I did a Web search on “Apple security” this morning after a couple of headlines on some news sites caught my eye. I was surprised at the amount of information that came up.
There was innovative news: Apple’s HomeKit will feature home security controlled via an iPhone. Not exactly network security, but it is security news.
Then, there was the news of Apple CEO Tim Cook’s passionate speech on encryption and privacy. According to TechCrunch, Cook’s speech to the Electronic Privacy Information Center (EPIC) Champions of Freedom event focused on privacy and encryption. It began like this:
Like many of you, we at Apple reject the idea that our customers should have to make tradeoffs between privacy and security. We can, and we must provide both in equal measure. We believe that people have a fundamental right to privacy. The American people demand it, the constitution demands it, morality demands it.
And off it went from there. Cook said some very wise things in his speech about the need to take privacy seriously and the need for encryption tools. In all, I think it was a necessary conversation starter and a very good speech, except for one tiny detail: Apple continues to struggle with security in its own products. There are two particular issues in the news right now.
According to eSecurity Planet, a bug written in Arabic text is designed to crash primarily devices running iOS, although it can also affect Twitter and Snapchat:
When the incoming text message is displayed as a notification on the device’s lock screen, iOS shortens the text with an ellipsis. If the ellipsis is in the middle of a specific series of non-Latin characters rendered in unicode, the system crashes and the iOS device reboots.
The article goes on to discuss how malicious hackers can take advantage of this bug. Apple’s response is that a fix is on the way. But, as we’ve learned over the years, Apple tends to be slow in applying fixes, and this one will be released in a software upgrade, according to the article.
The other big security news regarding Apple products is a flaw in OS X sleep mode. The flaw is found in Macs released before mid-2014. The zero-day vulnerability is buried so deep that it is almost impossible to find or remove, and as a CNN Money article said, it wouldn’t just put your Mac to sleep; it could put it into a coma. The article added:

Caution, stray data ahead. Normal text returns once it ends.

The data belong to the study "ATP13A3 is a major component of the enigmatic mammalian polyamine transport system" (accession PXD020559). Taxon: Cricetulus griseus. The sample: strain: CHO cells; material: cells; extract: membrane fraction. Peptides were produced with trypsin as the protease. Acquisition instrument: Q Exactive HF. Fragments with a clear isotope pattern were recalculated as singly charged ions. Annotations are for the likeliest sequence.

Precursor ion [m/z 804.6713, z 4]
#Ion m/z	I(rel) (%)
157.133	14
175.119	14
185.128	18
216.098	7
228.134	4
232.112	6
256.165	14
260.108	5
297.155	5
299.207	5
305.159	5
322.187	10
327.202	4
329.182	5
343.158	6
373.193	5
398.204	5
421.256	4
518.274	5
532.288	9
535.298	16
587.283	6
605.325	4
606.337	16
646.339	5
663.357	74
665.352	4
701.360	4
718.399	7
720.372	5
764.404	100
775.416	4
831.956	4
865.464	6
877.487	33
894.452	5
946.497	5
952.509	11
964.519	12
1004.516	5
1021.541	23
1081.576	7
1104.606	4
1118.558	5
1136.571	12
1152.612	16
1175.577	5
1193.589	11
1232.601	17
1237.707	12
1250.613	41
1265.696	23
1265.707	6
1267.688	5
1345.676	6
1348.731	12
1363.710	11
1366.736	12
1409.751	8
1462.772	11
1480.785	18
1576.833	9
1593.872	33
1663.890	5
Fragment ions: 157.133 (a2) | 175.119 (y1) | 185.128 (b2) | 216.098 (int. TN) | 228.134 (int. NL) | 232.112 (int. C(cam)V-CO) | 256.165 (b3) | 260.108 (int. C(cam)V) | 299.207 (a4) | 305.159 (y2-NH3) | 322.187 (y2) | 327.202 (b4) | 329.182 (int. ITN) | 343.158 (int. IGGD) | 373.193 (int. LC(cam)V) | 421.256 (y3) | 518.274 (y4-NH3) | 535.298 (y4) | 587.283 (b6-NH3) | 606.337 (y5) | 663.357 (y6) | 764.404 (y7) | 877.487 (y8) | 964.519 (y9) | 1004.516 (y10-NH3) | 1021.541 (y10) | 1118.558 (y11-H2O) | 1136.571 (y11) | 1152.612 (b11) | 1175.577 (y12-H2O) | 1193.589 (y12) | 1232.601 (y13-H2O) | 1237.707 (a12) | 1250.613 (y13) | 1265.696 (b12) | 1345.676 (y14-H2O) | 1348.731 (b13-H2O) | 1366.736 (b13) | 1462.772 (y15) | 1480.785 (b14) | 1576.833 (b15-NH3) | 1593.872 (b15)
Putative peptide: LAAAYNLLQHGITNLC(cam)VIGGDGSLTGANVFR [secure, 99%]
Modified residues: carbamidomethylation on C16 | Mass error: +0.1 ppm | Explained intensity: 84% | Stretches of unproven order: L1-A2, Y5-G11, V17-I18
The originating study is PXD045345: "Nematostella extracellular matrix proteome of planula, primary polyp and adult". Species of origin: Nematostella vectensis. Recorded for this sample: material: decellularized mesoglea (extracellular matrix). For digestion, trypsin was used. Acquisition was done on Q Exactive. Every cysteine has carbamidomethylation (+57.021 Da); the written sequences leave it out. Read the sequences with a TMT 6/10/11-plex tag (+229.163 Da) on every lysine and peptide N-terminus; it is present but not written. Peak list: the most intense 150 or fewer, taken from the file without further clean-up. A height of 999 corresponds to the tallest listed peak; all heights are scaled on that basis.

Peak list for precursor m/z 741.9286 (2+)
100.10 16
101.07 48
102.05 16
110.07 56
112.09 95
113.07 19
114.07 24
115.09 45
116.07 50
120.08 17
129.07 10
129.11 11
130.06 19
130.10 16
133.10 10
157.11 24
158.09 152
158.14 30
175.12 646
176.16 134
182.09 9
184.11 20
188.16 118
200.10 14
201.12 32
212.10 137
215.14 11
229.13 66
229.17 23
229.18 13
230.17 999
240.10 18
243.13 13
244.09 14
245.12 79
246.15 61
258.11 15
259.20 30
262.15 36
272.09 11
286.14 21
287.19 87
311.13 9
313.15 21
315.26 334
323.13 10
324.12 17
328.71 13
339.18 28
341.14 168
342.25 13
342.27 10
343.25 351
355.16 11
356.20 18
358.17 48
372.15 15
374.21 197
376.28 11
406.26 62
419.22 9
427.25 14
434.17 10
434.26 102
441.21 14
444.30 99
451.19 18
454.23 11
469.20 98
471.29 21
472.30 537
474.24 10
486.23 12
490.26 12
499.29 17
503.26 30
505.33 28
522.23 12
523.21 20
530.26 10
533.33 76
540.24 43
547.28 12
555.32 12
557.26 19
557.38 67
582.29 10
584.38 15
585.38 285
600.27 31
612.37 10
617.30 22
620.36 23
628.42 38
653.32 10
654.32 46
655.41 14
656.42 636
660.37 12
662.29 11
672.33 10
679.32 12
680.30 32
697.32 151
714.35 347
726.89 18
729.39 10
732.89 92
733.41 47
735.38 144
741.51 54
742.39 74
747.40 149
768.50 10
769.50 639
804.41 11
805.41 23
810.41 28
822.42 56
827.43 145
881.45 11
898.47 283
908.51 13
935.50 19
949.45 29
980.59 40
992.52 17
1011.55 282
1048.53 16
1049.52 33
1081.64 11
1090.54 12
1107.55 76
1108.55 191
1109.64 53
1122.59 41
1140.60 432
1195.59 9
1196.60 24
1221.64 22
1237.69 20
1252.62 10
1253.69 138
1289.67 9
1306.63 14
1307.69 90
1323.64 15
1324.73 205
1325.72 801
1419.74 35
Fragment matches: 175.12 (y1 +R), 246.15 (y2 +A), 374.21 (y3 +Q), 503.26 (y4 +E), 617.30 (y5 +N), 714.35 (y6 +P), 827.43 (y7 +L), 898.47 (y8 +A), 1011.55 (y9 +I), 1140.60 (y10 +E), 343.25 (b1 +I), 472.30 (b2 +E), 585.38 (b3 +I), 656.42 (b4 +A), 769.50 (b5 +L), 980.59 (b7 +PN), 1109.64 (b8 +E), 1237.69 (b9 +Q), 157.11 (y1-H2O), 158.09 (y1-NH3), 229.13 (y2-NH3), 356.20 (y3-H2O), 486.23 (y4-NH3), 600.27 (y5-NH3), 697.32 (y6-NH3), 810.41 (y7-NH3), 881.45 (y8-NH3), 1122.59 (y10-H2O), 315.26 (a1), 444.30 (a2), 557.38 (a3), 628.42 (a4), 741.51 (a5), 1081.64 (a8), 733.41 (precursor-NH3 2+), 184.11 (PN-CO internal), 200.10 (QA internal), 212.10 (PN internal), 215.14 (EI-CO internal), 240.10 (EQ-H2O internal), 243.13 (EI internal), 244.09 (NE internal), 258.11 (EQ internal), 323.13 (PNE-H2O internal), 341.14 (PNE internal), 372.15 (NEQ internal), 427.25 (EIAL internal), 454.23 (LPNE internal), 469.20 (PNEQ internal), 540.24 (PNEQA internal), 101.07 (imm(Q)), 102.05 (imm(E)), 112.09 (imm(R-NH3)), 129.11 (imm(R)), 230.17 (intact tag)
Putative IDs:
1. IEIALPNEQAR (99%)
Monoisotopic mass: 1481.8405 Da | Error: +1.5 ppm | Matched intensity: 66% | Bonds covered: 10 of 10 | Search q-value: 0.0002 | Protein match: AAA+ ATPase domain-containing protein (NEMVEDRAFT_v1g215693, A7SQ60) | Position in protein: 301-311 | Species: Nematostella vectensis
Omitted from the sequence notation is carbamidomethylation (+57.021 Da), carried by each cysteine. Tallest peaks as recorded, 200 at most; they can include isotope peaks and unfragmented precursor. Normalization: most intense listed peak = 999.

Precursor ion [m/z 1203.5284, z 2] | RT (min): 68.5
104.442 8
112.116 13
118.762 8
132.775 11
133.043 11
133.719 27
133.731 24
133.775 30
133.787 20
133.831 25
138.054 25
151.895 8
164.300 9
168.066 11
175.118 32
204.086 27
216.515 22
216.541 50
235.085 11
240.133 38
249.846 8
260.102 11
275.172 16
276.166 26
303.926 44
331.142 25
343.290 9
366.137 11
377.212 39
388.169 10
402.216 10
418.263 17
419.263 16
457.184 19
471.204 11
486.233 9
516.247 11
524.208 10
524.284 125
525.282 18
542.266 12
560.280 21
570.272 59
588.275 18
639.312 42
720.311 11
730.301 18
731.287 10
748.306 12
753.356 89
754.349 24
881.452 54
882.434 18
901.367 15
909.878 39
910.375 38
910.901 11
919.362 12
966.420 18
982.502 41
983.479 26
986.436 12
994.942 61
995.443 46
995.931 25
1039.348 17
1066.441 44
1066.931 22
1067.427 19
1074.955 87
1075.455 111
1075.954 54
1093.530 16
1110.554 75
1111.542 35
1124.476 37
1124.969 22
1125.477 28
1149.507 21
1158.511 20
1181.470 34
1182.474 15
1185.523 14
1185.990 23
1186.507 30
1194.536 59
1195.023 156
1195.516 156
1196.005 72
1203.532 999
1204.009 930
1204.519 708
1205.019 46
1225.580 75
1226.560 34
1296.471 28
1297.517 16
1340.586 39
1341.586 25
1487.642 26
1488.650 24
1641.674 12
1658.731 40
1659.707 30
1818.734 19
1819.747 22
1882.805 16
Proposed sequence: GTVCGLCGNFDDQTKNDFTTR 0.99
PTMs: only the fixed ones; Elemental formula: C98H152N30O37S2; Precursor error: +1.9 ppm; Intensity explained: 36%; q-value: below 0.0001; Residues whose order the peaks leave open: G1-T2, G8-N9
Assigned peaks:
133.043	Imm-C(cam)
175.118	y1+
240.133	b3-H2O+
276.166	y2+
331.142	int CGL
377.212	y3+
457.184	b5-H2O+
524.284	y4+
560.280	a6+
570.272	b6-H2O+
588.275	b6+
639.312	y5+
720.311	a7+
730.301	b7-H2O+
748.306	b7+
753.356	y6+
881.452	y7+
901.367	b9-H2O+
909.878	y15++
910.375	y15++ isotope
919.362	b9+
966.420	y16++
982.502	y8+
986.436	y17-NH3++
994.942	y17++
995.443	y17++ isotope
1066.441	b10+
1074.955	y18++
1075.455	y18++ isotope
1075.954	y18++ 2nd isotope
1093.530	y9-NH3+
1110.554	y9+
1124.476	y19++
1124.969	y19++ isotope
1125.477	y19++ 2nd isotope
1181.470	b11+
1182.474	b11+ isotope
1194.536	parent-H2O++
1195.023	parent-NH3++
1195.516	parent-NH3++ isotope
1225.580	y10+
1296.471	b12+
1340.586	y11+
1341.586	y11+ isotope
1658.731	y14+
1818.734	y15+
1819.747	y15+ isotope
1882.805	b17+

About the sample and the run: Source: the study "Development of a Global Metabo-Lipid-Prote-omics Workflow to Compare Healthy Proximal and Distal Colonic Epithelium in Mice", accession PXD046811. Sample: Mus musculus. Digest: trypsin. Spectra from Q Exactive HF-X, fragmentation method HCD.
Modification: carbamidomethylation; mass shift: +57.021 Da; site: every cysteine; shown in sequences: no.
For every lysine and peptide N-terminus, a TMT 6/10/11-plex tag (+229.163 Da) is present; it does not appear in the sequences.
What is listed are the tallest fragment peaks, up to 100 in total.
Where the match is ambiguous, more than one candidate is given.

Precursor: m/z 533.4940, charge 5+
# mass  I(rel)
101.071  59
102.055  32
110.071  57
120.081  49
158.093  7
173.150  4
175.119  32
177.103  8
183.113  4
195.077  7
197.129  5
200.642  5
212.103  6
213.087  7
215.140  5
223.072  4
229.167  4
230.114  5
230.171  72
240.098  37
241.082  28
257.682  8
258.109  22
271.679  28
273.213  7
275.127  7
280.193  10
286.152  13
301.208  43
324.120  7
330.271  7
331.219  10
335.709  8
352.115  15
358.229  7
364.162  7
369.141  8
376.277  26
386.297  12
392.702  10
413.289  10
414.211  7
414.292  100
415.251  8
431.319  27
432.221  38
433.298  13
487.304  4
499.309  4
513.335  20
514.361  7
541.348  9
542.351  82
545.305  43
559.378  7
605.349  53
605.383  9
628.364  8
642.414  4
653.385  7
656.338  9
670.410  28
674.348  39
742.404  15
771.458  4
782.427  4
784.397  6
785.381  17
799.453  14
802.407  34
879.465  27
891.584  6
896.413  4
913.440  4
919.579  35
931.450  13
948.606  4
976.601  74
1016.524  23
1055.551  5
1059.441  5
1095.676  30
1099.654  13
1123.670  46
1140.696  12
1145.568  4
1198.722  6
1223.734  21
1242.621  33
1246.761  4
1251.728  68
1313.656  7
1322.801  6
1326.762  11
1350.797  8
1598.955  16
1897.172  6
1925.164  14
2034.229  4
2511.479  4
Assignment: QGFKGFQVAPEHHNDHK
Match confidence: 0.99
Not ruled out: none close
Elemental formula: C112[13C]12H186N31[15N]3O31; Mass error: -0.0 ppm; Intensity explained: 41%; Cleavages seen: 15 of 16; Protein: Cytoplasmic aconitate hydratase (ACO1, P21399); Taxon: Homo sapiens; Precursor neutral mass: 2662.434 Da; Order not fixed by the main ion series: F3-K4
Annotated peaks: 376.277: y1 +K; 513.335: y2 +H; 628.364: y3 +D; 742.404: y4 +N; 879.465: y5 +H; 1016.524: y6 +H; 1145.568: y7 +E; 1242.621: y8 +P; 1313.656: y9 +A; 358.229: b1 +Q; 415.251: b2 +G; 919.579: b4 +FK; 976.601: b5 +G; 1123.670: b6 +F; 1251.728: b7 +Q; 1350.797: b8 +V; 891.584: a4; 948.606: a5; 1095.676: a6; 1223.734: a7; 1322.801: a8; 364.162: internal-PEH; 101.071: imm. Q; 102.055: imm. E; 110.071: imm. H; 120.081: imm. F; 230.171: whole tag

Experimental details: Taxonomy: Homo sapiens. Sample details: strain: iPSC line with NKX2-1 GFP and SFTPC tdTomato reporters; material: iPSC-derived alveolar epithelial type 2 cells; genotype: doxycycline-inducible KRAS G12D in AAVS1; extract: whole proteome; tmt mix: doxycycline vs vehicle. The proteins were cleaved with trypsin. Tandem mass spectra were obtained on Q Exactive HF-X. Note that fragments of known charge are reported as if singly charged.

This isn’t an easy hack. An attacker first needs administrative access to a machine. But what this means is that if a Mac gets hacked with a low-level computer virus, it can bury so deep you’ll never find it.
That’s the real problem here. It gives hackers more time to plot a massive bank heist or a huge corporate takedown, like the Sony Pictures hack.
Security experts say that this isn’t a hack that the average Mac user has to worry about, but it can be a serious headache for IT departments who handle the administration for corporate Mac machines. I haven’t seen any word about a fix for this vulnerability.
As for Apple, it is all well and good to introduce home security and to talk about other people’s problems with privacy and encryption, but the company needs to worry about the growing number of vulnerabilities and attacks against its own operating systems, too.
Sue Marquette Poremba has been writing about network security since 2008. In addition to her coverage of security issues for IT Business Edge, her security articles have been published at various sites such as Forbes, Midsize Insider and Tom’s Guide. You can reach Sue via Twitter: @sueporemba